Loose Leash Walking

Oct 4, 2019   Tracey Aston   Training

One of the simplest and most enjoyable ways to spend time with your dog is by taking a leisurely walk. Walking provides great exercise for the pet parent and physical exercise and mental stimulation for our 4-legged walking partners. When pet parents were asked the reason they didn't walk their pets more frequently, the overwhelming behavioral reason was leash pulling and lunging. Who wants what is supposed to be a fun bonding exercise to turn into a tug of war and risk being pulled to the pavement? No one I know! In addition to the pet parent risking an injury, a pet can cause neck and throat injuries by pulling while wearing a collar and chest and shoulder injury while pulling wearing a chest harness. Thankfully, our furry friends are not only cute, but they are intelligent and can easily be trained to walk politely on a leash. Enter loose leash walking. 

Loose leash walking is as simple as it sounds – it's teaching your dog to walk by your side on a loose leash without any pulling or tension on the leash.  Loose leash walking can be taught as soon as you get your dog or puppy. While puppies can be taught early, it's important to remember to keep training fun, engaging and in short burst intervals. Don't allow your pet to pull sometimes and other times be expected to walk loose leash, that will only confuse them. Remember to stay consistent. Never yank jerk or pull on the leash. Doing so could make the dog associate the leash with negative stimuli and it could risk injuring your pet! Using the proper equipment will go a long way in helping both you and your dog during training. If you have a strong puller or you're just starting to train for loose leash walking, never use regular collars, prong collars or shock collars. Doing so could result in injury to your pet or behavioral problems and redirected aggression and won't give you the proper control of your pet. We suggest using a harness, such as the Freedom Harness or E-Z walk harness, as a tool to help train your dog for loose leash walking.  

While training, remember to allow your pet to stop and sniff. This provides great mental stimulation for them and allows them to learn the environment around them. Loose leash walking is a great tool to keep both the walker and the pet safe, but is not meant to be a march down the road to get the walk over as quickly as possible.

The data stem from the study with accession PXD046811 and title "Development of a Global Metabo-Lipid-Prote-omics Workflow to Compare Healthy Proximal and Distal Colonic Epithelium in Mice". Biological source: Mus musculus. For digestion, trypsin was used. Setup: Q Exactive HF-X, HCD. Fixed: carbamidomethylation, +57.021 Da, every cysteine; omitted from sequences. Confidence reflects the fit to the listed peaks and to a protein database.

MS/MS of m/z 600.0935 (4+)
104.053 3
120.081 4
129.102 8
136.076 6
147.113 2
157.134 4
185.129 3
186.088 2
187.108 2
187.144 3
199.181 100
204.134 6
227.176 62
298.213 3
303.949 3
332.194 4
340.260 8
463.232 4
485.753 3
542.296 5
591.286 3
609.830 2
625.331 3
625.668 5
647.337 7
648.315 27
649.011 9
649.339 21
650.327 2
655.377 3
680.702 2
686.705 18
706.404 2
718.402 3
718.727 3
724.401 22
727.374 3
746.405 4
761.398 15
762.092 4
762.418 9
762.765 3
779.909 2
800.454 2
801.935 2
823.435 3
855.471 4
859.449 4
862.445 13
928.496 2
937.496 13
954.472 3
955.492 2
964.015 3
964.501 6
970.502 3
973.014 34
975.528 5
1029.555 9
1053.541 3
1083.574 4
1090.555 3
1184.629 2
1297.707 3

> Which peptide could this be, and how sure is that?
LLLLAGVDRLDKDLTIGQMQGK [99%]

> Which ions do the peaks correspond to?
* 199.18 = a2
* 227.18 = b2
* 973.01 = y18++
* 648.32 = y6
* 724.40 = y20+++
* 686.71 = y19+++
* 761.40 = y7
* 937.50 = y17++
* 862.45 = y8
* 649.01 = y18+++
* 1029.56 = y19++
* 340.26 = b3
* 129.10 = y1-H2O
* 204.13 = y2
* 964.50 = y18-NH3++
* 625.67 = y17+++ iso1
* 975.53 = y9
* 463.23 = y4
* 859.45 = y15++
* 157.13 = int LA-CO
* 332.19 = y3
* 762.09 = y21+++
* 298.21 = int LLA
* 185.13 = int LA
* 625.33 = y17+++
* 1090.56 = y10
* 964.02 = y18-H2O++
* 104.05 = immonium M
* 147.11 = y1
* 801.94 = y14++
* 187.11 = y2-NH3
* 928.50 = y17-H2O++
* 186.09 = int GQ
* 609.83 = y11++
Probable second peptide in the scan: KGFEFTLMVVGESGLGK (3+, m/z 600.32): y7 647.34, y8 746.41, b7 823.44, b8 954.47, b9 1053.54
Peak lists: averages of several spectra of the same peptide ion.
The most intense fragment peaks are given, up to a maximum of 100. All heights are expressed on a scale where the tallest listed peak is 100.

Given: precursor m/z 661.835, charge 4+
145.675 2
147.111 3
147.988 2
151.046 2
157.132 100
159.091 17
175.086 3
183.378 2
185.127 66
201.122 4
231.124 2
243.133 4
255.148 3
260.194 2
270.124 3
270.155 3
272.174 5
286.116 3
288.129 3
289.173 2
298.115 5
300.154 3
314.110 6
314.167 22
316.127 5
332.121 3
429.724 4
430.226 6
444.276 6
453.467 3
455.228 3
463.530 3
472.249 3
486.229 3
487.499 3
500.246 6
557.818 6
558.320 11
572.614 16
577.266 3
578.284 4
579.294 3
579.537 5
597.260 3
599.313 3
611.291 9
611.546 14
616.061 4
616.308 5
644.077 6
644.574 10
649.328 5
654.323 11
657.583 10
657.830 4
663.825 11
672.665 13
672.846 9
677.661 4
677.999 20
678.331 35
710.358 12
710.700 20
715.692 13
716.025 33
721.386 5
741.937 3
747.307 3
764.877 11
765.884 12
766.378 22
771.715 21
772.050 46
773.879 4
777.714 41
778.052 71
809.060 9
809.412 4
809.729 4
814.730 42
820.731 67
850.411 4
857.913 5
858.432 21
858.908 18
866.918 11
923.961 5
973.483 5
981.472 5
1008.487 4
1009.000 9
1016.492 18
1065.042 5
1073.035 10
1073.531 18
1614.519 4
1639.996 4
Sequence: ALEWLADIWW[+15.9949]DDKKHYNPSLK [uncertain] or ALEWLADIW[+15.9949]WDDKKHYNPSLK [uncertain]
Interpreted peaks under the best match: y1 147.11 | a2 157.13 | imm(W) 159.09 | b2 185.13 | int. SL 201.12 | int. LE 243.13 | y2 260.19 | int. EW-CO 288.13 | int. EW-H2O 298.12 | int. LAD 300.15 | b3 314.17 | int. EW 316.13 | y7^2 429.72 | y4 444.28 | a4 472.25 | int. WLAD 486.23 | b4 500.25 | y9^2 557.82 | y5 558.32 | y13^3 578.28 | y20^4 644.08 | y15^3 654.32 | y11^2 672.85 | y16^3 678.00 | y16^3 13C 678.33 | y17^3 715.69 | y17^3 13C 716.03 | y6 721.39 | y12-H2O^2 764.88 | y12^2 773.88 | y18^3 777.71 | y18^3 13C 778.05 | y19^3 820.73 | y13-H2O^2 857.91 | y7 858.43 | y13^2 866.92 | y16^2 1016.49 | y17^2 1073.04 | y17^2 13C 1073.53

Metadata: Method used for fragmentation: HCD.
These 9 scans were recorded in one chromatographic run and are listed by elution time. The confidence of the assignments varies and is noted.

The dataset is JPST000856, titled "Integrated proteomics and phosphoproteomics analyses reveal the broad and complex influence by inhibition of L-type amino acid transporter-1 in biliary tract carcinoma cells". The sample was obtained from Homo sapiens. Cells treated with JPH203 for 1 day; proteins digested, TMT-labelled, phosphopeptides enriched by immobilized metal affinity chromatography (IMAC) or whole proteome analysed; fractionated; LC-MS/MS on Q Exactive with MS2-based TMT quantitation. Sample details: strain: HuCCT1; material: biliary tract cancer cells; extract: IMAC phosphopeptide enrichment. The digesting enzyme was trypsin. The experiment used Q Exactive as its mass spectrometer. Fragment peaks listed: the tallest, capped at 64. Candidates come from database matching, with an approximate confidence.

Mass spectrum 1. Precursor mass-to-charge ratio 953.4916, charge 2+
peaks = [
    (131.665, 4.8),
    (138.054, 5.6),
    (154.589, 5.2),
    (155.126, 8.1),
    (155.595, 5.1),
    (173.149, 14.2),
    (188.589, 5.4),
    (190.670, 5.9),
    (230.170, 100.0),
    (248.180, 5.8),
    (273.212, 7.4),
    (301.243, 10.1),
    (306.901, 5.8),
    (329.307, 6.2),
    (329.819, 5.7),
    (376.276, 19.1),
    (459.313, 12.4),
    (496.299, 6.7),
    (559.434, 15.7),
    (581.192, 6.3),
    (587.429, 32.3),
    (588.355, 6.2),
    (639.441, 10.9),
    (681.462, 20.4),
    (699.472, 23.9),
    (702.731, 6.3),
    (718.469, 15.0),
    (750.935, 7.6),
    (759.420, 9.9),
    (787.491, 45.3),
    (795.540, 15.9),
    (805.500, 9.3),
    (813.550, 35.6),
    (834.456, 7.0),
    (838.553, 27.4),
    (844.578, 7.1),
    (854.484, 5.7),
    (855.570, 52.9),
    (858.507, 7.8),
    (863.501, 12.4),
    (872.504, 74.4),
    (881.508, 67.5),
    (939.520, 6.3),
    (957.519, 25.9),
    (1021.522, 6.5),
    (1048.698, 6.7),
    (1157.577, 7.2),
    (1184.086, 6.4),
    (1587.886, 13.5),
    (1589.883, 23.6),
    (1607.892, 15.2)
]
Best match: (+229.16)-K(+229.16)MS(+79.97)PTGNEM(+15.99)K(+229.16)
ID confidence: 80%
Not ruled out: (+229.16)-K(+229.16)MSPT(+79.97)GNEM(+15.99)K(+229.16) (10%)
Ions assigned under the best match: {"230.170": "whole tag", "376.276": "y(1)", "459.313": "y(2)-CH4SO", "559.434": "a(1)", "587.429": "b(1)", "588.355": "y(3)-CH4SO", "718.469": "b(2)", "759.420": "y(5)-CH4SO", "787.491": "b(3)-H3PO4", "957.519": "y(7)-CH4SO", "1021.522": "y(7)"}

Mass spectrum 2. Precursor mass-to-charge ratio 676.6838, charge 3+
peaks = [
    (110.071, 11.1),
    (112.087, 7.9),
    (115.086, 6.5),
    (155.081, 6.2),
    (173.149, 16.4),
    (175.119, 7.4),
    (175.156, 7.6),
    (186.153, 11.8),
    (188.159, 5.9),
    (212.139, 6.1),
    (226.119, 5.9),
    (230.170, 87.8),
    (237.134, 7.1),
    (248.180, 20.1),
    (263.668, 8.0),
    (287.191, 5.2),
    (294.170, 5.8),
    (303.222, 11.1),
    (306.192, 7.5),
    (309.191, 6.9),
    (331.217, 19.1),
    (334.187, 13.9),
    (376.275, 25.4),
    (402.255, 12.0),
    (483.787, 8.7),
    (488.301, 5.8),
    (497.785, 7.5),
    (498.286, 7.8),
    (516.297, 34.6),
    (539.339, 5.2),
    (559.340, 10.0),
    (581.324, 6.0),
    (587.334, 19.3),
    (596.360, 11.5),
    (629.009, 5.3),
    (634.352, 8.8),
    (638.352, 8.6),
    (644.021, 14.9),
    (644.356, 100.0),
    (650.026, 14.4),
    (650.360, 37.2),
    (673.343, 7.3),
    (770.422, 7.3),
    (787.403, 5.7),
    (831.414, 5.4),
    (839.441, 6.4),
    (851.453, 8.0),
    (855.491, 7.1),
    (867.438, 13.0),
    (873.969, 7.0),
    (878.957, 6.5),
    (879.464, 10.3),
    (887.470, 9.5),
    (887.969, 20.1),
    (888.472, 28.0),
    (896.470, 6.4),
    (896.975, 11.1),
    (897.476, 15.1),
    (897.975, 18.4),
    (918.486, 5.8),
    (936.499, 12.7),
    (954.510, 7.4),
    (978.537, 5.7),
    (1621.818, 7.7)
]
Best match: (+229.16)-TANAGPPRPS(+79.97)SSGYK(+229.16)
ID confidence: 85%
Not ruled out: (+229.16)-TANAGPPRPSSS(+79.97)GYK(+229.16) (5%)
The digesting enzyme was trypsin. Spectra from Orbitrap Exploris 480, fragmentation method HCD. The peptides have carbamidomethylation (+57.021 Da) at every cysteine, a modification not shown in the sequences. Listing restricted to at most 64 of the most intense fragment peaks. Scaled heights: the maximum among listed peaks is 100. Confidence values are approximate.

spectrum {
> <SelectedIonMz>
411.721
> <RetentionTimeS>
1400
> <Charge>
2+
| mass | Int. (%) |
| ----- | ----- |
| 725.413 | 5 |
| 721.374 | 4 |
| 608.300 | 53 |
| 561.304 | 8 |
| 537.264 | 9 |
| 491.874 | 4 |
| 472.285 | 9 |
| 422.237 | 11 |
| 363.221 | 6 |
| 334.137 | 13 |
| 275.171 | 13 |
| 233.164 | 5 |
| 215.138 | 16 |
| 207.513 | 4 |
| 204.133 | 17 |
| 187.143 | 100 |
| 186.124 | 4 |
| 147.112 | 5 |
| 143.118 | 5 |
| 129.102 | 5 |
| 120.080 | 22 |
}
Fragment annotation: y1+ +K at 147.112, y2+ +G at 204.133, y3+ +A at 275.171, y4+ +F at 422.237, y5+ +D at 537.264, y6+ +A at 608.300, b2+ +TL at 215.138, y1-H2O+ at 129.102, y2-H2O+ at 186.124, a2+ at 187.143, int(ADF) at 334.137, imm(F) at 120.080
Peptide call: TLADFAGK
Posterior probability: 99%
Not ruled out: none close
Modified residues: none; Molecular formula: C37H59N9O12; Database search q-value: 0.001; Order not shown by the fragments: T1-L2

To begin, leash your pet and give the sit command with your pet at your left side. The reason for keeping a dog on your left side is to protect them from traffic when out walking. This protects both the walker and the pet. Get your pet's attention so they are looking at you and give the cue word such as “let's go” or “ready” and start walking. If your dog starts to pull or lunge, immediately stop walking.  Don't yank the dog back to you, wait until the leash relaxes or the dog focuses on you.  Get your dog's attention back by calling their name in a cheerful voice and click, treat and praise when the dog looks at you.  If you are not familiar with using a clicker, our article Clicker Training can get you started. If your dog is not treat motivated, attempt using praise or their favorite toy. You know your dog better than anyone and know what your pet likes as a reward.  The great aspect to using the above mentioned harnesses is if the dog continues to try to pull forward and do hit the end of the leash, the harness will redirect them and turn them back to you. Take this opportunity to direct your dog back to your left hand side and click and treat. When teaching loose leash walking the dog should be treated when the dog is right beside you on your left hand side. This teaches the dog that great things happen when they stay at your left hand side. Start walking again, and repeat if the dog starts to pull again. If the dog continues to pull and stopping and restarting isn't working, stop completely and then turn around and go the opposite direction.   As the dog starts to learn not to pull and to keep attention and focus on you, click, treat and praise for every 3 or 4 steps they stay by your side and don't try to pull. 

It can be redundant for dogs to pay attention to just being on your left side hand. Keep your dog's mind stimulated by mixing up commands with a sit or stay.  This keeps them focused and looking at you and makes this as a fun activity for the dog. 

Always remember when your fist getting started that training takes time, consistency and patience. You may not get very far or have a long walk when starting training – little steps at a time. Again, don't lose your patience and yank or pull the dog. This will only set you back. 

Dogs want to enjoy their time outside with their favorite person, stopping to smell and engaging their minds and they don't want a tug of war during walks any more than we do.  Taking the time to train loose leash walking will make the walk much more enjoyable for all involved. 

 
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